What if the new company’s values, or business philosophy doesn’t align with yours? Also, they might not be local or understand your real estate market. If you need to extend your loan and you do not have a relationship with the servicing company/ new owner of your loan, are they going to be willing to do the extension?
If you’re sitting here reading this wondering what we mean by selling a loan, let us use an example. When you get a conventional loan on your house, you’ll typically work with a local mortgage broker. Oftentimes after you’ve closed, you’ll get a notice saying your loan has been sold to a certain company who will now take over the servicing of the loan. Now, you’ll be responsible for paying this company your payments.
This is common practice in the consumer space and many smaller hard money lenders run a similar model to this. This isn’t much of a problem/ concern in the conventional loan space since those loans are fixed and are between 15-30 years.
However, since hard money loans are so short (typically 6-9 months) when issues come up, it’s much more difficult to talk through the situation and look for a win-win option since the company that bought your original note is likely a large hedge fund that is looking for a large return for their investors. Hedge funds tend to be less client focused and are more profits driven.
5. Is your hard money lender an active real estate investor?
As an investor, have you ever thought to ask you real estate agent if they are a real estate investor and if they understand investing? That is a great question that helps set you up for success in your business relationship.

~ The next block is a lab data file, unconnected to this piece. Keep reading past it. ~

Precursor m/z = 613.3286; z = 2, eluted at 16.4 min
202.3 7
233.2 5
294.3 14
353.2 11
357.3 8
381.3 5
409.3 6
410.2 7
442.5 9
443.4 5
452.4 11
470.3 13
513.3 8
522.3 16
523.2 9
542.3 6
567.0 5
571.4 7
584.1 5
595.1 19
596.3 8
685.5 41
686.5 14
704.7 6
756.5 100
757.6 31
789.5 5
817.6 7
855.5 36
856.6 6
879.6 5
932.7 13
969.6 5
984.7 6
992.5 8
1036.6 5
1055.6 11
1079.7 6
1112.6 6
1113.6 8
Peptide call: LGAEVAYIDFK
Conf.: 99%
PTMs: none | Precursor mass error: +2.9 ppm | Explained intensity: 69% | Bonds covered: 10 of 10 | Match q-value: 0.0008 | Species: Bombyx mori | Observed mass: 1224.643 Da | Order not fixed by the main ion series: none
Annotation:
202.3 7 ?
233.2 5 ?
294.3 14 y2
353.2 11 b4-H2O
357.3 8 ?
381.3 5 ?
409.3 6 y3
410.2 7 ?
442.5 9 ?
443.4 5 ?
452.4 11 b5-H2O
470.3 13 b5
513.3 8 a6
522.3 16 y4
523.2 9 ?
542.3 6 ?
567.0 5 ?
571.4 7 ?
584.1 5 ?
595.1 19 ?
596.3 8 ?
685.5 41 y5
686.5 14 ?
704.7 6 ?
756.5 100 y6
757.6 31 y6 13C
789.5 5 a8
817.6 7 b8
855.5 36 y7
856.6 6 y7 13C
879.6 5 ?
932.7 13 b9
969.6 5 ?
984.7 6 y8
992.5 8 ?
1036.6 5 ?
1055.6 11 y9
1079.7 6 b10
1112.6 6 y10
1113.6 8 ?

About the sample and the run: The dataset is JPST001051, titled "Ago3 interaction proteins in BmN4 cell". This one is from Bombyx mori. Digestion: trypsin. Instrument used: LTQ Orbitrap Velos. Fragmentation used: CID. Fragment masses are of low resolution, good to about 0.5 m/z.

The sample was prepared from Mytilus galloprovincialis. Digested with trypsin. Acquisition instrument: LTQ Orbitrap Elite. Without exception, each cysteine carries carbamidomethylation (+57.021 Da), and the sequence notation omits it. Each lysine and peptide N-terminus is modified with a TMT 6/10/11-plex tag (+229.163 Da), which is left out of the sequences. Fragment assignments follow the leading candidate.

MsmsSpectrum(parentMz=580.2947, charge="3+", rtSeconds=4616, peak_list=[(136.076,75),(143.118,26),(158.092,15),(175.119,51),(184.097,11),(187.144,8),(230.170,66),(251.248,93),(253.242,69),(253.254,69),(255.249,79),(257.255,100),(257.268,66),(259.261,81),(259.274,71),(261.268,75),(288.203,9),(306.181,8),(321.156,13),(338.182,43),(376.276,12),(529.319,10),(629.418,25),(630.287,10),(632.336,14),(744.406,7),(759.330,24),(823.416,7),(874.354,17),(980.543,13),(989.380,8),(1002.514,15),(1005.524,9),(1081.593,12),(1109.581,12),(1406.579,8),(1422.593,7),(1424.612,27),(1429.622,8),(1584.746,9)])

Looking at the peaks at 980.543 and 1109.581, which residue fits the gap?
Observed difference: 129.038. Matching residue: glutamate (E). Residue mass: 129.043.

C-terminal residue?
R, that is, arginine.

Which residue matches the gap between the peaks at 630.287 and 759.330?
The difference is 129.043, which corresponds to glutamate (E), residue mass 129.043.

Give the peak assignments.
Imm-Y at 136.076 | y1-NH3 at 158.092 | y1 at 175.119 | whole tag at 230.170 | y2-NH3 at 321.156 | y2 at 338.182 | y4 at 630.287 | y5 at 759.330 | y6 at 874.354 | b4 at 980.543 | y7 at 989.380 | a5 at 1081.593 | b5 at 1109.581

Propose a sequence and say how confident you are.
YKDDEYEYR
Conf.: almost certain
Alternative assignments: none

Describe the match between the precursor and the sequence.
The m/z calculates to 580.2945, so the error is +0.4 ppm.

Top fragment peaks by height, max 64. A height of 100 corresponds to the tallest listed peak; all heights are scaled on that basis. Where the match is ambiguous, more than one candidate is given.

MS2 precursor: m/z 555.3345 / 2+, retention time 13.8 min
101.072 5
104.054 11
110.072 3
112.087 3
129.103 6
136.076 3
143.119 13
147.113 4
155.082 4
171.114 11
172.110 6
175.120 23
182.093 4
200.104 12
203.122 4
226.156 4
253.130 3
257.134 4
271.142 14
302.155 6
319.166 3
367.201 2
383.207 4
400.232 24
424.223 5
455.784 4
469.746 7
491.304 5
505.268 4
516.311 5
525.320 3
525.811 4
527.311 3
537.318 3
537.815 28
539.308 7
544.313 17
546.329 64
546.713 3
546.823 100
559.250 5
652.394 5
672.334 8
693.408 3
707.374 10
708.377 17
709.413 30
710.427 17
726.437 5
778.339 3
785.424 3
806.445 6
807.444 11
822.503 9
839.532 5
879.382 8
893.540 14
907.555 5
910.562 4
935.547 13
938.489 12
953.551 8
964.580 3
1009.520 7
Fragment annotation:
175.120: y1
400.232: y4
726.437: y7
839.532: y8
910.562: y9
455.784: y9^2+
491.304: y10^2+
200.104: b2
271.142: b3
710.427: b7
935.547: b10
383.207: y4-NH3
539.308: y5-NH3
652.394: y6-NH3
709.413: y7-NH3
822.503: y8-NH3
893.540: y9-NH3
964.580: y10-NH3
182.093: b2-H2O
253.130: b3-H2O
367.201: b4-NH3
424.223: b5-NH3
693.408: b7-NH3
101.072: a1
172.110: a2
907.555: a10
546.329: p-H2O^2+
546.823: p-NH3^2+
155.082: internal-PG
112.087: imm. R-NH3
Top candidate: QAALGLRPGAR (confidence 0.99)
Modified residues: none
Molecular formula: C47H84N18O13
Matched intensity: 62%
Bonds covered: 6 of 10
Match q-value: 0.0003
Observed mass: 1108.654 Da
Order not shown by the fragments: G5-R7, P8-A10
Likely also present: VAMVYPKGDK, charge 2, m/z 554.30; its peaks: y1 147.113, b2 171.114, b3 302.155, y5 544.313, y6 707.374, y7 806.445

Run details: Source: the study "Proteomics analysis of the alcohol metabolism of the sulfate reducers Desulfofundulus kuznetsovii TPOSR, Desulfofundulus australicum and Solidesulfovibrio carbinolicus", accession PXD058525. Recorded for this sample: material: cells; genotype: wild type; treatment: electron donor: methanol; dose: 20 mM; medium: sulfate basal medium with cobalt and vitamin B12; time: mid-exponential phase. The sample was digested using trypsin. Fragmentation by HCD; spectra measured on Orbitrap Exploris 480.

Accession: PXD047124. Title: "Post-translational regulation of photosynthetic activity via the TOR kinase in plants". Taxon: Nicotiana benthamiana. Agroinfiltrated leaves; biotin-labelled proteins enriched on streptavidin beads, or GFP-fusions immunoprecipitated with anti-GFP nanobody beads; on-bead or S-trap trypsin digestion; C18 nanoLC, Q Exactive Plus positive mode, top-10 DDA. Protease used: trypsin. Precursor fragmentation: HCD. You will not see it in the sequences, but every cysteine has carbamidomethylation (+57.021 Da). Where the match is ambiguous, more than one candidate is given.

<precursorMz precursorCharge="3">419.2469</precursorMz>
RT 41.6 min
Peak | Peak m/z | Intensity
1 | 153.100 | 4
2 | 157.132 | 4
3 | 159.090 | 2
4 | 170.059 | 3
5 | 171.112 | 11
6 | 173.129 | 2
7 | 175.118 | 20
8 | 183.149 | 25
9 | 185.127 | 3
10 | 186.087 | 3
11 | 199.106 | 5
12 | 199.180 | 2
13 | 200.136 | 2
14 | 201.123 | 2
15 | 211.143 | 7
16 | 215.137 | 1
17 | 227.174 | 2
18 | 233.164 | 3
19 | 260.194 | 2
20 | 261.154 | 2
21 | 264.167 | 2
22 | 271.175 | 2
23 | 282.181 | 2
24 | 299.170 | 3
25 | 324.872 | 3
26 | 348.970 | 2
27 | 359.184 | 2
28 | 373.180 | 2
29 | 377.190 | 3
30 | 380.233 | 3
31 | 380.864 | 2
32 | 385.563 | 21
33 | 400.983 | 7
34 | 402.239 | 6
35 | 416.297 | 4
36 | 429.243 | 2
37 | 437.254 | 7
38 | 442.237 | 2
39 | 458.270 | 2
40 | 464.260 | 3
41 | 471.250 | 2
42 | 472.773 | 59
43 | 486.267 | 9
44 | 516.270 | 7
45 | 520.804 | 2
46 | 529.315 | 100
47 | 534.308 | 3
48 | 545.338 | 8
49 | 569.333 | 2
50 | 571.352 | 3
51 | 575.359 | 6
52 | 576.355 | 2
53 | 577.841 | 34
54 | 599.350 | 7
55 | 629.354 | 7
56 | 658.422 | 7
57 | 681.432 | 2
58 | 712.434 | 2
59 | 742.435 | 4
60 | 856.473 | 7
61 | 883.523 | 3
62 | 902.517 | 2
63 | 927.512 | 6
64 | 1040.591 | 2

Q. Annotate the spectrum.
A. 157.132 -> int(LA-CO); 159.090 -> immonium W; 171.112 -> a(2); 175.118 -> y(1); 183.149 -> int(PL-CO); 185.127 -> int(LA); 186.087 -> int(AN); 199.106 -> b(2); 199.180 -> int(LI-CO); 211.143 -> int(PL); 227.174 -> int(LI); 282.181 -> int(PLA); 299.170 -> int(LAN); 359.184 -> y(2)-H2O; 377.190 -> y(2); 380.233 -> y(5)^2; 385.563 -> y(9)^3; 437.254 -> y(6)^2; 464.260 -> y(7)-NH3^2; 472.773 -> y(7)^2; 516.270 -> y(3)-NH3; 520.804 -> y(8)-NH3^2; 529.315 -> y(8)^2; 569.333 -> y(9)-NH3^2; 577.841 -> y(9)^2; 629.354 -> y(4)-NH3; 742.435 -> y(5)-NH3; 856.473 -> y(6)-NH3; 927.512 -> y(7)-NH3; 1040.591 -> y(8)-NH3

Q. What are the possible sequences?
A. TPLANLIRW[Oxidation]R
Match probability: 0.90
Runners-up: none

It is the same for your hard money lender. Have they flipped houses? How recently? Does your hard money lender have rental properties currently? Do they understand being a landlord? The real estate market is constantly changing and it’s important for your lender to be up to date. For your hard money lender to give you good advice on real estate deals and to truly be a business partner in your growth, it helps if they are an active investor and understand the current market.
6. Does your hard money lender underwrite their clients?
Many hard money lenders advertise that they do no underwriting for the borrowers. They may also say there is no borrower screening. At first glance this may seem like a great deal. There are no hoops to jump through and you’ve got a hard money loan really fast based solely on the property.
There are a couple problems with this if you dig deeper though. If they’ll lend to anyone, they are taking on additional risk. If a loan doesn’t perform and the borrower can’t make their payments then the house gets foreclosed on and the borrower loses all their money, time and materials that they have in the project. This can be devastating for a borrower. Furthermore, the foreclosure process is expensive. You have legal fees, court costs and sometimes the process can get pretty drug out and become even more expensive.